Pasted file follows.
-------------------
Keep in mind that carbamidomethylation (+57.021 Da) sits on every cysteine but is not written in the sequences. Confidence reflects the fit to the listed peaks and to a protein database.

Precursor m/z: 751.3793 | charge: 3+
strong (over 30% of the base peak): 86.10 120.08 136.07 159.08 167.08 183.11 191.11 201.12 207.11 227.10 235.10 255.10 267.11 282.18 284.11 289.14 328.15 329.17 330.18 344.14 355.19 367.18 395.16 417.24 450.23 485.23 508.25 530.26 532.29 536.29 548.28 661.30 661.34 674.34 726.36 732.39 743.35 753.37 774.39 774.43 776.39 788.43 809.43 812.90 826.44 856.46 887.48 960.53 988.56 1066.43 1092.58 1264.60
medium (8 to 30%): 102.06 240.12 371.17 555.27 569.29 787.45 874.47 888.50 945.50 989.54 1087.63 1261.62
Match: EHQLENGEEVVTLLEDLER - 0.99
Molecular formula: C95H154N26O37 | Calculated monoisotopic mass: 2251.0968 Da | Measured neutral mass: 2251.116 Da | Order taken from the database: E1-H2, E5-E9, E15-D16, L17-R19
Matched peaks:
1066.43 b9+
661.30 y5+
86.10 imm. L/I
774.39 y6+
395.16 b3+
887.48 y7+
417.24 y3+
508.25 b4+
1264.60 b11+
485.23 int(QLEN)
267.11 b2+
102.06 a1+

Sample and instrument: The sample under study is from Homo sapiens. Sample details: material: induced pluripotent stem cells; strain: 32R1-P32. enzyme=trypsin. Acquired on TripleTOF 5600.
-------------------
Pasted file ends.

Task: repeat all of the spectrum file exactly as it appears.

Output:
Keep in mind that carbamidomethylation (+57.021 Da) sits on every cysteine but is not written in the sequences. Confidence reflects the fit to the listed peaks and to a protein database.

Precursor m/z: 751.3793 | charge: 3+
strong (over 30% of the base peak): 86.10 120.08 136.07 159.08 167.08 183.11 191.11 201.12 207.11 227.10 235.10 255.10 267.11 282.18 284.11 289.14 328.15 329.17 330.18 344.14 355.19 367.18 395.16 417.24 450.23 485.23 508.25 530.26 532.29 536.29 548.28 661.30 661.34 674.34 726.36 732.39 743.35 753.37 774.39 774.43 776.39 788.43 809.43 812.90 826.44 856.46 887.48 960.53 988.56 1066.43 1092.58 1264.60
medium (8 to 30%): 102.06 240.12 371.17 555.27 569.29 787.45 874.47 888.50 945.50 989.54 1087.63 1261.62
Match: EHQLENGEEVVTLLEDLER - 0.99
Molecular formula: C95H154N26O37 | Calculated monoisotopic mass: 2251.0968 Da | Measured neutral mass: 2251.116 Da | Order taken from the database: E1-H2, E5-E9, E15-D16, L17-R19
Matched peaks:
1066.43 b9+
661.30 y5+
86.10 imm. L/I
774.39 y6+
395.16 b3+
887.48 y7+
417.24 y3+
508.25 b4+
1264.60 b11+
485.23 int(QLEN)
267.11 b2+
102.06 a1+

Sample and instrument: The sample under study is from Homo sapiens. Sample details: material: induced pluripotent stem cells; strain: 32R1-P32. enzyme=trypsin. Acquired on TripleTOF 5600.